In response, Admiral filed a second protest, challenging the agencys conversion of the solicitation to a 100-percent set-aside for small businesses.[2] Admiral contends that, based upon its review of the small business offerors proposals, the agencys determination to amend the solicitation to make it a 100-percent set-aside for small businesses was unreasonable. In this regard, the protester argues that of the [DELETED] proposals submitted by small businesses, [DELETED] were either technically unacceptable or so high in price that the agency could not reasonably believe that at least [DELETED] small business offerors were capable of performing the contract at an acceptable price.[3] In support of this assertion, Admiral points to the deficiencies in the [DELETED] proposals identified by the agency during its evaluation of initial proposals, and argues that because of these deficiencies, the agencys determination to set aside the procurement for small businesses lacked a rational basis. The protester adds here that neither of these [DELETED] offerors submitted certain required information in their initial proposals, and that, according to the record, the agency has not received any past performance information from the offerors references. Admiral finally asserts that the total price of each of these proposals exceeds, by the protesters calculation, the agencys price negotiation objective by [DELETED] percent.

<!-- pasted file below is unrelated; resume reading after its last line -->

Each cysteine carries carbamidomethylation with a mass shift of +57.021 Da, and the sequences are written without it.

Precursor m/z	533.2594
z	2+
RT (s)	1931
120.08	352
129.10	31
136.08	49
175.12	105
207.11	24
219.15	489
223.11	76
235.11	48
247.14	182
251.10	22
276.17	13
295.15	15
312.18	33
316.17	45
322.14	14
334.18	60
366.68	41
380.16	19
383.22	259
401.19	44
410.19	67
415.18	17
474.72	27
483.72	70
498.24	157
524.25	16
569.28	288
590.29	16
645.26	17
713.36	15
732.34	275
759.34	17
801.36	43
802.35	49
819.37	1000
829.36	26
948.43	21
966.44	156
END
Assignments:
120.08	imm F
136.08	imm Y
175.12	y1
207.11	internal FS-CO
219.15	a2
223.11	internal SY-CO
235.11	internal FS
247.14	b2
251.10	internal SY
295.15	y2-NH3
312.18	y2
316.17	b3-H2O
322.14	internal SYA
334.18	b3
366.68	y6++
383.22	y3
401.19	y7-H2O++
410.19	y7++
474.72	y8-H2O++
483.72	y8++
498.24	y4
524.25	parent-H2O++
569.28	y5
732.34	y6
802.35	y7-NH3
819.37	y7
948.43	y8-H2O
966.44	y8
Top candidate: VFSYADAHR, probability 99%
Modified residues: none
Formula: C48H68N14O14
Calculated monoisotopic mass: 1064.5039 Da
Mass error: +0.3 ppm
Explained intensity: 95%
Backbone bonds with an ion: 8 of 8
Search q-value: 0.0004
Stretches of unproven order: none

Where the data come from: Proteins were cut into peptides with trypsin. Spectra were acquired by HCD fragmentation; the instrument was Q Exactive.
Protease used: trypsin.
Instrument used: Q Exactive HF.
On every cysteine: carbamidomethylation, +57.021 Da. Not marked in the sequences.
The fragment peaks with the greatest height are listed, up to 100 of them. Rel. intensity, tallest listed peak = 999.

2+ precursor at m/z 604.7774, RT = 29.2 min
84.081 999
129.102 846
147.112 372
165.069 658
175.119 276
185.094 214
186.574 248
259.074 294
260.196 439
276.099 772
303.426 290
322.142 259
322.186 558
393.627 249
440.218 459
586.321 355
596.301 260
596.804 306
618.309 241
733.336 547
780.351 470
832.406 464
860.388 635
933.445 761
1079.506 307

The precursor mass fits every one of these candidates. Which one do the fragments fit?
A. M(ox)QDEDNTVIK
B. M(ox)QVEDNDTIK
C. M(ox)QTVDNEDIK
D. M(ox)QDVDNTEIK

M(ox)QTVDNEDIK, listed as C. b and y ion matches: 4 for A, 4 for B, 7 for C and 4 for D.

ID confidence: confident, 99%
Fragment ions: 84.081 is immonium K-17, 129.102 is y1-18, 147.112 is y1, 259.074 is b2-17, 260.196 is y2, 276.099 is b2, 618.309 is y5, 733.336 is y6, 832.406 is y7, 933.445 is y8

The record reflects that the contracting officer verified that each of the [DELETED] small business offerors self-certified itself as a small business. The contracting officer then determined through a check of the agencys internal records and Dunn & Bradstreet reports that there was no reason for the agency to question the self-certifications. Contracting Officers Statement at 2. With regard to the results of the technical evaluation of initial proposals, as well as the lack of past performance information, the contracting officer found that [n]othing in any of the offers indicated a problem that was not susceptible of resolution during discussions. Id. at 3. With regard to price, the agency found that the total price of one of the small business offerors was [DELETED] percent less than the independent government estimate (IGE), while the total prices of the other [DELETED] small business offerors were [DELETED] and [DELETED] percent higher. AR, Tab O, Business Clearance Memorandum, at 10. The contracting officer concluded that although the offered price that exceeded the IGE by [DELETED] percent was higher than expected, the other [DELETED] offers received were within . . . the normal range of offers under [the agencys] tug procurements. Contracting Officers Statement at 3.